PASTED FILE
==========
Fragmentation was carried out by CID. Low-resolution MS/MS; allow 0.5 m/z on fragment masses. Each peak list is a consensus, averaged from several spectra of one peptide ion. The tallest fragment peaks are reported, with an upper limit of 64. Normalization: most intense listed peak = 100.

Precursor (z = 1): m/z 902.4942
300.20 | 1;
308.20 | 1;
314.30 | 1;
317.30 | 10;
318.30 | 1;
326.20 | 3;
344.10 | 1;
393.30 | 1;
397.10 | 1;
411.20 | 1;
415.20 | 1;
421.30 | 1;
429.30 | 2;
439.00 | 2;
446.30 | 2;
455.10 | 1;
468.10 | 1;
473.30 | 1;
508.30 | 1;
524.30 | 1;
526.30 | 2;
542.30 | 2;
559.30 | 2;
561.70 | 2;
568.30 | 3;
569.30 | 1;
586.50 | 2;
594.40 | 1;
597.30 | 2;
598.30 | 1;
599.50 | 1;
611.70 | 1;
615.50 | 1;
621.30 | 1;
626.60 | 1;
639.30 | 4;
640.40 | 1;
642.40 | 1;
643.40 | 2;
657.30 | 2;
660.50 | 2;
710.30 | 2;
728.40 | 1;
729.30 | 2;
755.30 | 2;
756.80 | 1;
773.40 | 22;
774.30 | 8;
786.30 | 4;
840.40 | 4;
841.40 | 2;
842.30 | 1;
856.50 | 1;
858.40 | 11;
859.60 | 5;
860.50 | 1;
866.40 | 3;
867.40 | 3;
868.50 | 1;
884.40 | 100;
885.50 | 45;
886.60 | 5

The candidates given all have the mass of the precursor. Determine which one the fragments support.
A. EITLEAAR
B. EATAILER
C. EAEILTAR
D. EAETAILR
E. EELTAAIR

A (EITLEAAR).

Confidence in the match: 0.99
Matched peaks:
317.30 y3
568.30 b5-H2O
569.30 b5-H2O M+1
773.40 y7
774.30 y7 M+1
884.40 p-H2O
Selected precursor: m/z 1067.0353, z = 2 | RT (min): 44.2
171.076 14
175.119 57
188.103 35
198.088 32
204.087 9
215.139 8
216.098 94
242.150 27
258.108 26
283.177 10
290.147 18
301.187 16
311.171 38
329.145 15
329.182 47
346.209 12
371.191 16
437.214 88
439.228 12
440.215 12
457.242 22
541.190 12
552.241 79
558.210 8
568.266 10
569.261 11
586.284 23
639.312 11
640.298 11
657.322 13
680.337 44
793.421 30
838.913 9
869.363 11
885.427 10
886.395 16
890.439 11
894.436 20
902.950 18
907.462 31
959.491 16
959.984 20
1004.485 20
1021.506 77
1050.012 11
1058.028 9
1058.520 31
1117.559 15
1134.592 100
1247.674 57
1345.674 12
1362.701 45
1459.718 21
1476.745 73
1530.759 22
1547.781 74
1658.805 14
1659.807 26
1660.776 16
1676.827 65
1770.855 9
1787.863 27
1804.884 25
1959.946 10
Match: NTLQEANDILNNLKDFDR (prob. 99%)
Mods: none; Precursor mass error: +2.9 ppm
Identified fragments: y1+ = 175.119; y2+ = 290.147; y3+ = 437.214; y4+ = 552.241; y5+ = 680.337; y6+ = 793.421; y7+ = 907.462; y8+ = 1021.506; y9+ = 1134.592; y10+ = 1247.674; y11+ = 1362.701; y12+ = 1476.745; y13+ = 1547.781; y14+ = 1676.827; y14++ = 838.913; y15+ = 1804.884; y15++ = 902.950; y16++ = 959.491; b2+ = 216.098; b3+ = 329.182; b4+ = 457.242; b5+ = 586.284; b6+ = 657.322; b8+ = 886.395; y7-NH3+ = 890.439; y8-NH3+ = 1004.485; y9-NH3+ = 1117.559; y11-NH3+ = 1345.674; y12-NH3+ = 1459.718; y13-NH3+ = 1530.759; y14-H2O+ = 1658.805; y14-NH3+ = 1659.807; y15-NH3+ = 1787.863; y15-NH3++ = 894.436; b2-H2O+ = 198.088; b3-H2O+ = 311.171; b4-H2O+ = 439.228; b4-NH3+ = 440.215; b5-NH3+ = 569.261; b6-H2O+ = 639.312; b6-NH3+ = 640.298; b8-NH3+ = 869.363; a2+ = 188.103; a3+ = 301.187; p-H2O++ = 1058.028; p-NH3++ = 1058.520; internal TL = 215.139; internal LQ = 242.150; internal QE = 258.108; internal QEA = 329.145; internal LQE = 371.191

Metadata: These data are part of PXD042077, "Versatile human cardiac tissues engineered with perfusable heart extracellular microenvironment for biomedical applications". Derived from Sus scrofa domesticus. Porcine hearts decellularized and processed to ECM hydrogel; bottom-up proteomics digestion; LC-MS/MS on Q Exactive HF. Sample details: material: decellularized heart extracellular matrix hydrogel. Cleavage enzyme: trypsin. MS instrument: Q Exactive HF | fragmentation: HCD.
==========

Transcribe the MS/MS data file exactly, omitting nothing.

Fragmentation was carried out by CID. Low-resolution MS/MS; allow 0.5 m/z on fragment masses. Each peak list is a consensus, averaged from several spectra of one peptide ion. The tallest fragment peaks are reported, with an upper limit of 64. Normalization: most intense listed peak = 100.

Precursor (z = 1): m/z 902.4942
300.20 | 1;
308.20 | 1;
314.30 | 1;
317.30 | 10;
318.30 | 1;
326.20 | 3;
344.10 | 1;
393.30 | 1;
397.10 | 1;
411.20 | 1;
415.20 | 1;
421.30 | 1;
429.30 | 2;
439.00 | 2;
446.30 | 2;
455.10 | 1;
468.10 | 1;
473.30 | 1;
508.30 | 1;
524.30 | 1;
526.30 | 2;
542.30 | 2;
559.30 | 2;
561.70 | 2;
568.30 | 3;
569.30 | 1;
586.50 | 2;
594.40 | 1;
597.30 | 2;
598.30 | 1;
599.50 | 1;
611.70 | 1;
615.50 | 1;
621.30 | 1;
626.60 | 1;
639.30 | 4;
640.40 | 1;
642.40 | 1;
643.40 | 2;
657.30 | 2;
660.50 | 2;
710.30 | 2;
728.40 | 1;
729.30 | 2;
755.30 | 2;
756.80 | 1;
773.40 | 22;
774.30 | 8;
786.30 | 4;
840.40 | 4;
841.40 | 2;
842.30 | 1;
856.50 | 1;
858.40 | 11;
859.60 | 5;
860.50 | 1;
866.40 | 3;
867.40 | 3;
868.50 | 1;
884.40 | 100;
885.50 | 45;
886.60 | 5

The candidates given all have the mass of the precursor. Determine which one the fragments support.
A. EITLEAAR
B. EATAILER
C. EAEILTAR
D. EAETAILR
E. EELTAAIR

A (EITLEAAR).

Confidence in the match: 0.99
Matched peaks:
317.30 y3
568.30 b5-H2O
569.30 b5-H2O M+1
773.40 y7
774.30 y7 M+1
884.40 p-H2O
Selected precursor: m/z 1067.0353, z = 2 | RT (min): 44.2
171.076 14
175.119 57
188.103 35
198.088 32
204.087 9
215.139 8
216.098 94
242.150 27
258.108 26
283.177 10
290.147 18
301.187 16
311.171 38
329.145 15
329.182 47
346.209 12
371.191 16
437.214 88
439.228 12
440.215 12
457.242 22
541.190 12
552.241 79
558.210 8
568.266 10
569.261 11
586.284 23
639.312 11
640.298 11
657.322 13
680.337 44
793.421 30
838.913 9
869.363 11
885.427 10
886.395 16
890.439 11
894.436 20
902.950 18
907.462 31
959.491 16
959.984 20
1004.485 20
1021.506 77
1050.012 11
1058.028 9
1058.520 31
1117.559 15
1134.592 100
1247.674 57
1345.674 12
1362.701 45
1459.718 21
1476.745 73
1530.759 22
1547.781 74
1658.805 14
1659.807 26
1660.776 16
1676.827 65
1770.855 9
1787.863 27
1804.884 25
1959.946 10
Match: NTLQEANDILNNLKDFDR (prob. 99%)
Mods: none; Precursor mass error: +2.9 ppm
Identified fragments: y1+ = 175.119; y2+ = 290.147; y3+ = 437.214; y4+ = 552.241; y5+ = 680.337; y6+ = 793.421; y7+ = 907.462; y8+ = 1021.506; y9+ = 1134.592; y10+ = 1247.674; y11+ = 1362.701; y12+ = 1476.745; y13+ = 1547.781; y14+ = 1676.827; y14++ = 838.913; y15+ = 1804.884; y15++ = 902.950; y16++ = 959.491; b2+ = 216.098; b3+ = 329.182; b4+ = 457.242; b5+ = 586.284; b6+ = 657.322; b8+ = 886.395; y7-NH3+ = 890.439; y8-NH3+ = 1004.485; y9-NH3+ = 1117.559; y11-NH3+ = 1345.674; y12-NH3+ = 1459.718; y13-NH3+ = 1530.759; y14-H2O+ = 1658.805; y14-NH3+ = 1659.807; y15-NH3+ = 1787.863; y15-NH3++ = 894.436; b2-H2O+ = 198.088; b3-H2O+ = 311.171; b4-H2O+ = 439.228; b4-NH3+ = 440.215; b5-NH3+ = 569.261; b6-H2O+ = 639.312; b6-NH3+ = 640.298; b8-NH3+ = 869.363; a2+ = 188.103; a3+ = 301.187; p-H2O++ = 1058.028; p-NH3++ = 1058.520; internal TL = 215.139; internal LQ = 242.150; internal QE = 258.108; internal QEA = 329.145; internal LQE = 371.191

Metadata: These data are part of PXD042077, "Versatile human cardiac tissues engineered with perfusable heart extracellular microenvironment for biomedical applications". Derived from Sus scrofa domesticus. Porcine hearts decellularized and processed to ECM hydrogel; bottom-up proteomics digestion; LC-MS/MS on Q Exactive HF. Sample details: material: decellularized heart extracellular matrix hydrogel. Cleavage enzyme: trypsin. MS instrument: Q Exactive HF | fragmentation: HCD.